Figure 1: The error of the Lagrange, spline, dG, and FFT based methods, as a function of the number of time steps, is shown. The FFT routine from the FFTW library is used. The polynomial degree is denoted by and the number of cells/grid points is denoted by . As a reference two black lines of slope are drawn.

Furthermore, even though the worst case error estimate for a general semi-Lagrangian method does include the term proportional to the number of steps, this is only observed for the Lagrange and the spline interpolation (see Figure 1). However, the dG method does not exhibit such a behavior. In fact, there is almost no error propagation even after more than steps in time have been conduced. In this instance, an error in the initial value that is orders of magnitude away from machine precision can still be competitive with the FFT based scheme (which shows a linear propagation of the error).

For both the Lagrange and the spline interpolation some oscillations do occur. In general, however, a linear error propagation is observed.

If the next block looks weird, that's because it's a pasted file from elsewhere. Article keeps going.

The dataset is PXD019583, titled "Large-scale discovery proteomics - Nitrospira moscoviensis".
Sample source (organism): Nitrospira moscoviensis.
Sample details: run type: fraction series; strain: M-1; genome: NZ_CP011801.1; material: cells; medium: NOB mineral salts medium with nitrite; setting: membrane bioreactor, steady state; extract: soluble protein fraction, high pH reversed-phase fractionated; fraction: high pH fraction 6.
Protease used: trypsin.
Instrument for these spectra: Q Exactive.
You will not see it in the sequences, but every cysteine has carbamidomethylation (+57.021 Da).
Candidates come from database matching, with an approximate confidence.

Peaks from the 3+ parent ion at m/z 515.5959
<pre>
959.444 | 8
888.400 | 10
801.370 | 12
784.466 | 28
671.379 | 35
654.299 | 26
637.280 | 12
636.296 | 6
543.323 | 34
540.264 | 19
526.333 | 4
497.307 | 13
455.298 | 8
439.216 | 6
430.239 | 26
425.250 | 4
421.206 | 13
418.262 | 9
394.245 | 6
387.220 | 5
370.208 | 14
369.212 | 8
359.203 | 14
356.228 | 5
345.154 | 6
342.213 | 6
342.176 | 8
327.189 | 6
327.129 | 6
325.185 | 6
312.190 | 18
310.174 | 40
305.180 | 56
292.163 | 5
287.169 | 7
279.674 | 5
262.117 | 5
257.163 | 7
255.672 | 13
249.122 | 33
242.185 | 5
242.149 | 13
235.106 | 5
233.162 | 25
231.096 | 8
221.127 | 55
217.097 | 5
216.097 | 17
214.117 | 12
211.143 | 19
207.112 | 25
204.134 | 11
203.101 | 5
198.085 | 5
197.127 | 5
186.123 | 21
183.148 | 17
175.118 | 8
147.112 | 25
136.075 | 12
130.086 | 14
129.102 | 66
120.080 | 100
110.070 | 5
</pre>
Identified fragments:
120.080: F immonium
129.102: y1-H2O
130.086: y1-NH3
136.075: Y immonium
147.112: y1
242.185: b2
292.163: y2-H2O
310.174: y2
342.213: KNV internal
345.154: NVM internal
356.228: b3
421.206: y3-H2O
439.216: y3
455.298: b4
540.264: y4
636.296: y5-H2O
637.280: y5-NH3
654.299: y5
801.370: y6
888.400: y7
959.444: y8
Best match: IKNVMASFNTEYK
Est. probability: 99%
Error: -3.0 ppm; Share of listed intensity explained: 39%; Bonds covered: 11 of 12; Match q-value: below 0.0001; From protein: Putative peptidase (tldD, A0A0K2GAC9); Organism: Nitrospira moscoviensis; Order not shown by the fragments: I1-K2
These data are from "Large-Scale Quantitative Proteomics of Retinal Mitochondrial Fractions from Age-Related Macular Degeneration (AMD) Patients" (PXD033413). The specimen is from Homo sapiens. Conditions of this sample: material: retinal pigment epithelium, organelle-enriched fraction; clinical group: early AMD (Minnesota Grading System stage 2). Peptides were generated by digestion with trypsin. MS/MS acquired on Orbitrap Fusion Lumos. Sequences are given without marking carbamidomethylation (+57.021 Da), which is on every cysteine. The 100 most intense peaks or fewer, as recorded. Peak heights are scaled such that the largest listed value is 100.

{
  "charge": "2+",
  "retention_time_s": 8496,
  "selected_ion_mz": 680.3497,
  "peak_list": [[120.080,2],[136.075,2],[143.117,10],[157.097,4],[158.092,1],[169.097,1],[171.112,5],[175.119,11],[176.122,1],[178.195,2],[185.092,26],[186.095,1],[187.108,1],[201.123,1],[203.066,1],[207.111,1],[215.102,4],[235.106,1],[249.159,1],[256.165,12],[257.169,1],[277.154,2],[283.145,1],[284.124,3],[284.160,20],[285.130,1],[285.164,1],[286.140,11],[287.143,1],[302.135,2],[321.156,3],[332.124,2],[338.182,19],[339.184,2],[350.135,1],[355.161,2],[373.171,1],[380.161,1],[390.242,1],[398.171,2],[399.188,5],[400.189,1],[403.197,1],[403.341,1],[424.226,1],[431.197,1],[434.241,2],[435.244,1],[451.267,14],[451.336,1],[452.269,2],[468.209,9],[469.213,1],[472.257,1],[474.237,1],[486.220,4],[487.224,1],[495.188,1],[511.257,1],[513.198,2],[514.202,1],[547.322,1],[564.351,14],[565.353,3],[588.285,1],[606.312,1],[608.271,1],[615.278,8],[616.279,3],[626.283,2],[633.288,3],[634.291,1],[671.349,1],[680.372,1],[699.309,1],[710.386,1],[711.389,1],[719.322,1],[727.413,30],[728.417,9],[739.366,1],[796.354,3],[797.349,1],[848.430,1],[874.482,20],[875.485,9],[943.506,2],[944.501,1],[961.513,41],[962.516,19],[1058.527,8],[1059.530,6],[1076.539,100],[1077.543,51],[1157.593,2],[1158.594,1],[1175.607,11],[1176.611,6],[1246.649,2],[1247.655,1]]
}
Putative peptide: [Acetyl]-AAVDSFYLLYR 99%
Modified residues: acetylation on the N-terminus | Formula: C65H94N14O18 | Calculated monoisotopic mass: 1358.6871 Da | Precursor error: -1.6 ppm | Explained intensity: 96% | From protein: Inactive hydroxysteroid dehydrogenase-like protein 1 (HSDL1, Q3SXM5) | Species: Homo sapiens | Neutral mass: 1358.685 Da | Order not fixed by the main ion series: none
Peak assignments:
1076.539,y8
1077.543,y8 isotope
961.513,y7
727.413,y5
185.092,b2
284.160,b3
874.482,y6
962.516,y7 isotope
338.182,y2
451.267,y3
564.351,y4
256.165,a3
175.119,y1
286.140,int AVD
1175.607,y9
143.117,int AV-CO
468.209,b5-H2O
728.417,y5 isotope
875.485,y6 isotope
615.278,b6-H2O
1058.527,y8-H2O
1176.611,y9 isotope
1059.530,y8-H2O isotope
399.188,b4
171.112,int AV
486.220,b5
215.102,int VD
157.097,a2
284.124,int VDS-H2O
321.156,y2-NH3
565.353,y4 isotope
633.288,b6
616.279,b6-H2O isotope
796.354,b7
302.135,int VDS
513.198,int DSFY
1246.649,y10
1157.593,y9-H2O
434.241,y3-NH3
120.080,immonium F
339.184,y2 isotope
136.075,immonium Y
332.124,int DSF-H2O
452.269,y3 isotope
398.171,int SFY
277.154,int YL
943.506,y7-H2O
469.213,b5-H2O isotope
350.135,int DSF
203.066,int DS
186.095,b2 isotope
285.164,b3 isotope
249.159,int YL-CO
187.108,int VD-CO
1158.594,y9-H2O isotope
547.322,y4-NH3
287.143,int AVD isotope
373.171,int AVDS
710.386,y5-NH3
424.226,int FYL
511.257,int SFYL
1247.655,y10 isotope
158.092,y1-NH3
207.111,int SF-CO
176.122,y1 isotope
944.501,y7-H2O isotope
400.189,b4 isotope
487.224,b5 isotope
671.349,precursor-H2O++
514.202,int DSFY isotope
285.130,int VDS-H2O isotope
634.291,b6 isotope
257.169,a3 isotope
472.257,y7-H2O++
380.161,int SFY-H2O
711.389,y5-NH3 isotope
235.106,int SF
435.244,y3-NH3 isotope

In Figure 2 we compare different polynomial degrees for both the Lagrange and dG based methods with the initial value

(5)

As before, we initially observe a linear error growth, which yields a reduction in accuracy of at least three orders of magnitude for the Lagrange interpolation. No such behavior is observed for the dG method.

Figure 2: The error as a function of the number of time steps is shown for a number of different configurations (the interpolation degree and the number of grid points/cells of the Lagrange and dG interpolation methods are varied). The initial value given in (5) is used. As a reference two black lines of slope are shown.

4 A theoretical investigation of the semi-Lagrangian methods